Joining the famous Coolamon Cheese and Junee Chocolate Factory will be ‘Bidgee Strawberries and Cream’ – a new family-operated, agri-tourism venture offering ‘pick your own' strawberries and delectable desserts.
Department of Primary Industries agricultural researcher Michael Cashen, his wife Kylie and daughters Lawanna, 19, and Brooklyn, 16, are the power family that has been working on this idea for three years.
“We started the idea three years ago and on November 27 we got approval from council to go ahead with the project,” Michael said.
Located in Wagga Wagga, the 14.1 hectare landscape has a proposed strawberry patch of three hectares that will be home to 84,000 individual strawberry plants with the potential to produce a minimum of 42 tonnes per year.
Michael said they aim to plant the first crop in April to allow for the first fresh pickings in October, just in time for the spring and summer months.
“Earth works and laser bucketing for drainage will begin in January, followed by the strawberry bed infrastructure,” he said.
“The first block of strawberries will be planted in April, and then building development and landscaping over winter.”
The strawberry growing season is from October through to April, so the Cashens aim to off set planting to ensure they have a constant supply of quality fruit over this period and cash flow.
“Plants should produce two to three crops of fruit before they are removed and replaced,” Michael said.
“Strawberries will be grown in coir fibre grow bags attached to troughs that are 1.2 to 1.3 meters off the ground to allow for ease of picking and agronomy.
“As they are off the ground, with good air flow and regularly replanted, if there are any dramas we can easily recover from it.”
The strawberries will be grown hydroponically, using potable water that is more expensive but reliable and safe.
“Town water is more expensive but we will recover costs through using water efficiently on farm, using any runoff to irrigate pasture. There will be no wastage and we will only supply what is needed,” he said.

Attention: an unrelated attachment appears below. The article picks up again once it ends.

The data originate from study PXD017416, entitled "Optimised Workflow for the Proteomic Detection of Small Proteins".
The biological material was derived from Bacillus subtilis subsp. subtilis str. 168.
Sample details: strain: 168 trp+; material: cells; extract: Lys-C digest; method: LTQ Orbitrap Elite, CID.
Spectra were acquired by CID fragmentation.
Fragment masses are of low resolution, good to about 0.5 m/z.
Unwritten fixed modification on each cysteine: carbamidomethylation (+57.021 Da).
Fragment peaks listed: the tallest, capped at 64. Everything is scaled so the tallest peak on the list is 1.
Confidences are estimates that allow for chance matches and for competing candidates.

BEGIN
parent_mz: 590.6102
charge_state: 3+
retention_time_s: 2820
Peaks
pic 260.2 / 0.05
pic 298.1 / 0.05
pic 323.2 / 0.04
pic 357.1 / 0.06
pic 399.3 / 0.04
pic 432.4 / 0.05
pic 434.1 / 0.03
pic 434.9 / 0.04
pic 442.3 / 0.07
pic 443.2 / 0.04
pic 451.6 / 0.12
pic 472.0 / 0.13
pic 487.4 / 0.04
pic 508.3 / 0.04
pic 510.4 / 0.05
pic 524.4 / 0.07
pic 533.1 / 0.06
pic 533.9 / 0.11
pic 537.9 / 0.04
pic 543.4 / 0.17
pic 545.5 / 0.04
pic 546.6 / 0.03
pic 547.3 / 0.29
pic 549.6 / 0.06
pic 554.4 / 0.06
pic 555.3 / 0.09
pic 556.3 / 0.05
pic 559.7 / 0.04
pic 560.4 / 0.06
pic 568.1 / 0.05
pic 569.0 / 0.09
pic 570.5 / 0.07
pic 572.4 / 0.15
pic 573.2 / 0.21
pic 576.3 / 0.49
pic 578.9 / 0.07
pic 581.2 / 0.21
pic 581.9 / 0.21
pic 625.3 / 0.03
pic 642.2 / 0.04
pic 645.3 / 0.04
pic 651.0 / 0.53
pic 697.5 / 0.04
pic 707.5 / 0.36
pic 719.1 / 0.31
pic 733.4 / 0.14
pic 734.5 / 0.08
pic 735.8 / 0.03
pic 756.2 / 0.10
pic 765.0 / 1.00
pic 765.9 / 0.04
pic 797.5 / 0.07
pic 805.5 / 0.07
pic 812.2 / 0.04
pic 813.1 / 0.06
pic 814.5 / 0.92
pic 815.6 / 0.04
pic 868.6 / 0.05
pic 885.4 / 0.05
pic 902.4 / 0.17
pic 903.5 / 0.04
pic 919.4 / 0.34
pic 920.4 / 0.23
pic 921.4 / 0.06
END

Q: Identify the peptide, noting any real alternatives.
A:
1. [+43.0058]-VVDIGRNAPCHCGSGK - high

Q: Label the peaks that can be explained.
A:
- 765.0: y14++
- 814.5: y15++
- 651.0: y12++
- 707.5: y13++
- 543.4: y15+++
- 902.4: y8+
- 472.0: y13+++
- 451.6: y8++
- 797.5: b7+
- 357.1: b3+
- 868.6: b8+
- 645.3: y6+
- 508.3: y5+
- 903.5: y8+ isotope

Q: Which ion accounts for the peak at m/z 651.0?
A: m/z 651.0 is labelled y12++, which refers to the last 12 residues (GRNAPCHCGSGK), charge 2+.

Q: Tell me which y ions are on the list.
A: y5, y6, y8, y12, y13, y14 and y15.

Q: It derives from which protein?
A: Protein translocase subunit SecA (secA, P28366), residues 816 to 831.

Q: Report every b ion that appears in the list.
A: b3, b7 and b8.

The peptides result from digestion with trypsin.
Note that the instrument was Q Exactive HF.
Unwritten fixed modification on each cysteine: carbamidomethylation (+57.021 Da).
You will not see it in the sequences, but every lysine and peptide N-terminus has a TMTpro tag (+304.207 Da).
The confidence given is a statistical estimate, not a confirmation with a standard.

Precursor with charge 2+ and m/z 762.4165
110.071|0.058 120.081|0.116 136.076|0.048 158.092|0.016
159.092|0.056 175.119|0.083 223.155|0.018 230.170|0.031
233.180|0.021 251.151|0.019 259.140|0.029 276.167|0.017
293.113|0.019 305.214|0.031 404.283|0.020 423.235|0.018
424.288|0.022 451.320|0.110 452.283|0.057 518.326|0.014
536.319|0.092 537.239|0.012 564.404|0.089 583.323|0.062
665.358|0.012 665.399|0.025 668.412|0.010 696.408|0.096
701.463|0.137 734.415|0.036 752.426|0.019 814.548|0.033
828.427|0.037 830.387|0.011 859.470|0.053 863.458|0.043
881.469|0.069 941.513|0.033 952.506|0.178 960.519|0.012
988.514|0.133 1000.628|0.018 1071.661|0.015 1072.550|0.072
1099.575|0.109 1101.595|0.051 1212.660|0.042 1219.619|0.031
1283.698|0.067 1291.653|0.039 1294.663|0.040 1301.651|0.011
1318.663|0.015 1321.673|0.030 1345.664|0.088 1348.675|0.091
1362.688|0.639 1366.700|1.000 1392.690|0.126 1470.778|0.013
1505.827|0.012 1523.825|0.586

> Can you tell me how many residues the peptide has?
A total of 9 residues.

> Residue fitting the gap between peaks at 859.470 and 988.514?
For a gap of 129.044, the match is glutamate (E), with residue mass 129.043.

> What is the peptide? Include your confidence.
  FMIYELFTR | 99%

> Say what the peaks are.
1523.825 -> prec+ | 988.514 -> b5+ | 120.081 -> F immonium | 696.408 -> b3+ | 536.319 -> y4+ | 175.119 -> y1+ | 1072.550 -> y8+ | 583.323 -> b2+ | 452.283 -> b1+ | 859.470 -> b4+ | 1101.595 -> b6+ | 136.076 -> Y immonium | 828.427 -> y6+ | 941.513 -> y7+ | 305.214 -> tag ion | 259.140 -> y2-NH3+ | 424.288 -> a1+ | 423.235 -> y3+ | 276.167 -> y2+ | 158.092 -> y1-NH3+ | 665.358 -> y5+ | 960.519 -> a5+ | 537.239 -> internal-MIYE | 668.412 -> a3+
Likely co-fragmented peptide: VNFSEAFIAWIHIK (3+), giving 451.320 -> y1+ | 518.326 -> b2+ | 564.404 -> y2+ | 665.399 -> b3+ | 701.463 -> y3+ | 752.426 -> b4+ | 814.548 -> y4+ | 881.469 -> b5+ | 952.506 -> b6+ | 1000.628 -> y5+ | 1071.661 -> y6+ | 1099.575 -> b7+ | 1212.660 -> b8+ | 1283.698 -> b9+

Being grown off the ground means the risk of flooding is lowered whilst the amount of pesticides used will be reduced making it safer for the consumer.
Armed with experience in viticulture and horticulture, Michael spent his childhood picking plums, cherries and various other fruits around the Orange area.
“Strawberries were selected as they are seen as a ‘luscious’ fruit that lend themselves to being set up with dessert products. Kids also like picking them,” Michael said.
“My wife and I felt we needed more agri-tourism in the area. There is a focus on the broader areas of the Riverina and a few vineyards in Wagga but nothing else.
“The small area in town is walking distance from the CBD. With only a small area we needed to intensify production and strawberries will allow us to capitalise what we have while giving the people of Wagga something different.”
Not only will visitors be able to pick their own fresh strawberries, they will also be able to tour the integrated processing facilities, enjoy a relaxing cafe experience and have fun in a park area.
“Portions of the strawberries will be processed into ice cream, jams, sauces and strawberry themed dessert options that will be sold on site.” he said. “Kylie, my wife, is a food technologist and we are interested in value adding produce into other desirable and longer shelf life products.”
Being a true ‘paddock to plate’ concept, the Cashen family looks forward to allowing visitors and school groups to come through and take part in tours of how strawberries are grown and processed or even have the hands on experience of gathering food.
“Modern generations have lost the connection with farming and this is helping with that. Selling produce on farm helps connect people with agriculture and knowing where food comes from,” Michael said.
“We are making the facilities [including the processing area] as accessible as possible with windows and walkways. The whole building site will be on a big elevated pad, not susceptible to flooding.”
Hoping to bridge the gap between producers and consumers, the Cashen’s aim to accommodate for disabled visitors to ensure everyone can enjoy the “sweet” experience.
“We are looking to cater for those with disabilities by putting in footpaths, ramps and adequate parking facilities,” he said. “We see an opportunity in offering an experience that anyone and everyone can take part in.”
When the family-operated business is up and running in 2018, it is expected to offer employment to about 20 people but that may vary depending on the season.
Despite challenges previously arising about concerns related to the location’s proximity to the sewerage treatment plant, the biggest challenge going ahead is birds.
“In the end we had unanimous support from council which is great and we are excited by the venture,” he said.
Michael said the journey ahead will be a learning curve, but Bidgee Strawberries and Cream encourages everyone to come and see them next year to “hook into some fresh strawberries that taste like they used to”.